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NOVA Legal Beat: Sexual Harassment at Federal Agency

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Editor’s Note: This sponsored column is written by Mathew B. Tully of Tully Rinckey PLLC.

Q. I work for a federal agency, and my supervisor made an inappropriate pass to me when no one was around. I rejected him, and now he is trying to have me transferred. What can I do? It’s his word against mine.

A. Complaints over sexual harassment usually boil down to he said/she said debates. If a supervisor is lying about his or her conduct or motives for subjecting an employee to an adverse employment action, the subordinate needs to remember that the agency official’s lack of credibility can be exposed during a hearing before an Equal Employment Opportunity Commission (EEOC) administrative judge.

Under the EEOC’s regulations and management directive, Commission administrative judges are given much leeway in determining the credibility of witnesses. In fact, during subsequent appeals of administrative judge decisions, the EEOC will tend not to disturb a judges’ credibility determinations “based on the demeanor or tone of voice of a witness… unless documents or other objective evidence so contradicts the testimony of the witness or the testimony of the witness otherwise so lacks in credibility that a reasonable fact finder would not credit it.”

An administrative judge may find a supervisor’s testimony to be not credible if the supervisor and other agency officials provide conflicting reasons for the adverse employment action, as was the case in Johnson v. National Credit Union Administration (2005). A supervisor’s lack of a reputation for veracity, coupled with his or her self-serving and unbelievable testimony, could also lead an administrative judge to afford the official less credibility, as was the case in Millard v. U.S. Postal Service (2001). An experienced federal employment law attorney can help federal employees who have been subjected to sexual harassment flush out the truth and show that the explanations provided by management are mere pretext for discrimination.

Q. My agency is trying to remove me because I went AWOL for a while, even though I know of co-workers who were only suspended for the same thing. Can management get away with this?

A. When it comes to disciplining federal employees, one size does not always fit all. When deciding on a penalty for misconduct, such as absence without leave, officials are supposed to take into consideration how similarly situated employees were punished for the same offense. However, disparate penalty is only one of 12 mitigating, so-called “Douglas factors,” that deciding officials need to consider. These factors take their name from the 1981 Merit Systems Protection Board (MSPB) case, Curtis Douglas v. Veterans Administration, and they also include the seriousness of the offense, proscribed penalties under agency tables of penalties, past disciplinary record, work history, and the notoriety of the offense.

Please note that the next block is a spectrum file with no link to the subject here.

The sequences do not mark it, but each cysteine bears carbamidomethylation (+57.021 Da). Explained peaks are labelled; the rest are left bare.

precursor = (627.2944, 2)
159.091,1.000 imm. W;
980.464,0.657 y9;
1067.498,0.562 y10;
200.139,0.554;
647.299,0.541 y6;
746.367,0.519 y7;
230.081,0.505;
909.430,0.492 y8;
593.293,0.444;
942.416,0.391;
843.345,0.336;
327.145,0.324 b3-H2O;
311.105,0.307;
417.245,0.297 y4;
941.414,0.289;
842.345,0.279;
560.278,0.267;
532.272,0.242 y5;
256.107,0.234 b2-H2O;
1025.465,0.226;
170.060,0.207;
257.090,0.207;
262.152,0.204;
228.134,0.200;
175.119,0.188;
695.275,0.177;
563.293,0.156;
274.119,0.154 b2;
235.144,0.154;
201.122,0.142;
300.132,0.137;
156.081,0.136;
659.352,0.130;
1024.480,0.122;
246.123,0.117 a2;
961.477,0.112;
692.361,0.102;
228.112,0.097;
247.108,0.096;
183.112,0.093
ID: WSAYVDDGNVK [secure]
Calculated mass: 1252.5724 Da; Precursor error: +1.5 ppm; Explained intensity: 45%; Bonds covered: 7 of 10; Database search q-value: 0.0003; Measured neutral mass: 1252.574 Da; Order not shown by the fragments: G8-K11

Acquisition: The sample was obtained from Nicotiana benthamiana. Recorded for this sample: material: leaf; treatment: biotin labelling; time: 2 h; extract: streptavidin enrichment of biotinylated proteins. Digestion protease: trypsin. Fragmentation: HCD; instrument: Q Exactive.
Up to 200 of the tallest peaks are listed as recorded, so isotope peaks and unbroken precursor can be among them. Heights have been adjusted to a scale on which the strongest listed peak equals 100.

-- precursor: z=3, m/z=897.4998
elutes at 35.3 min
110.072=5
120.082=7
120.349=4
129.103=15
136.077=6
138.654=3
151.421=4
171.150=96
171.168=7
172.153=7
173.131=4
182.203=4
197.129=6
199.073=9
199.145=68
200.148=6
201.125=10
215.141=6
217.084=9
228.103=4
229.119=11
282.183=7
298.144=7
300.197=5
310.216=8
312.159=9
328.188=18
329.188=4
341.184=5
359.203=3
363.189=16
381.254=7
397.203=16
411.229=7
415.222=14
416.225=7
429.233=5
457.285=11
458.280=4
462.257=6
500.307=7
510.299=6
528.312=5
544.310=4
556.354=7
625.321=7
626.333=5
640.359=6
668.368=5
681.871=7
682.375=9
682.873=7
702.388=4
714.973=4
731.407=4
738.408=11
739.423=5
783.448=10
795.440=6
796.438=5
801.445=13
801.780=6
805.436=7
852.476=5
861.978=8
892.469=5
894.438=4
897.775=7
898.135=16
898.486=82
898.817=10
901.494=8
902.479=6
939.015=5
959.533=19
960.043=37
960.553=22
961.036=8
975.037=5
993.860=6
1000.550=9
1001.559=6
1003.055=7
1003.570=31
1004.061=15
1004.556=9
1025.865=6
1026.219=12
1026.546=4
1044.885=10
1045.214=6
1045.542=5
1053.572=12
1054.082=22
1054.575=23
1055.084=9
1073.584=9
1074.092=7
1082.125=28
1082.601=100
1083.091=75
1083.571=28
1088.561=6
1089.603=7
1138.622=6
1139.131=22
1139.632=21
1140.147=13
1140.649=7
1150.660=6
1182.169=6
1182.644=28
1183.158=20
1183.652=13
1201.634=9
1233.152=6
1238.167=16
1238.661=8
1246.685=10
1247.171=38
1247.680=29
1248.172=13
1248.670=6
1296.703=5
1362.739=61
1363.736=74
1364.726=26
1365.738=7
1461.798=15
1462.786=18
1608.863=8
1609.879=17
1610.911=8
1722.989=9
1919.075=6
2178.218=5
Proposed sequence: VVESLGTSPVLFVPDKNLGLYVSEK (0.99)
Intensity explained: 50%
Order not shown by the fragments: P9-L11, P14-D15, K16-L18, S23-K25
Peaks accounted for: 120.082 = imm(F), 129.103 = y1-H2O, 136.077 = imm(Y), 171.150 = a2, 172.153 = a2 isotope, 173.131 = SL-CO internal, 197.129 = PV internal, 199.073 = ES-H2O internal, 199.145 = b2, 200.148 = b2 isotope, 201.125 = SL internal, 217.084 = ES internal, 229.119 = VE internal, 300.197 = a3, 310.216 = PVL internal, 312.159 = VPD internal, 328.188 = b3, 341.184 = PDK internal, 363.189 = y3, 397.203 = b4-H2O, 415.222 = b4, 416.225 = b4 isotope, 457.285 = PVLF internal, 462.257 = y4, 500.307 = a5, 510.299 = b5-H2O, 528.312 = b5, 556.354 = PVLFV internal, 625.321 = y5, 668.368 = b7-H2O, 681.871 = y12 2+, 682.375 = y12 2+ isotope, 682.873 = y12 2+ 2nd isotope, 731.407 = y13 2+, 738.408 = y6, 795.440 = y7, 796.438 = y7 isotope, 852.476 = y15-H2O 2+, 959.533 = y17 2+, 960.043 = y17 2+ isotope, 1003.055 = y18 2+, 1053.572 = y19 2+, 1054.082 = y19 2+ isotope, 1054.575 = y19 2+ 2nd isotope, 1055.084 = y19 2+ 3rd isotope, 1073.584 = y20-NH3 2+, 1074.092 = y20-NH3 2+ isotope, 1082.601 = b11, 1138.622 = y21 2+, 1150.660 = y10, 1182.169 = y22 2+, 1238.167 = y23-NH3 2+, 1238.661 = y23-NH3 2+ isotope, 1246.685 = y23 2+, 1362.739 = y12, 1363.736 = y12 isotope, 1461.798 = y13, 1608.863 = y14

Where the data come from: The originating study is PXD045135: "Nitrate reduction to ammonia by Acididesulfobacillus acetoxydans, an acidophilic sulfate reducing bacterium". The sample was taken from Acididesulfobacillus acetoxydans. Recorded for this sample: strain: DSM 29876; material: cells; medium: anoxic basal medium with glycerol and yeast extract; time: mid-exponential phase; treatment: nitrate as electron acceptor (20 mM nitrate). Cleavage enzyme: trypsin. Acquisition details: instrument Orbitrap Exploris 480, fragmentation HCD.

If other people received an AWOL penalty that was less harsh than your penalty, one important question is whether they are similarly situated to you. And just because they work for the same agency or have the same job title does not automatically make them similarly situated.

Talk to an experienced federal employment law attorney to find out if there are ways to fight an AWOL or other disciplinary charge, or to determine whether a proposed penalty is unreasonable.

Mathew B. Tully is the founding partner of Tully Rinckey PLLC. Located in Arlington, Va. and Washington, D.C., Tully Rinckey PLLC’s attorneys practice criminal defense, matrimonial and family law, federal employment law, and military law. To speak with an attorney, call 703-525-4700 or to learn more visit

The views and opinions expressed in the column are those of the author and do not necessarily reflect the views of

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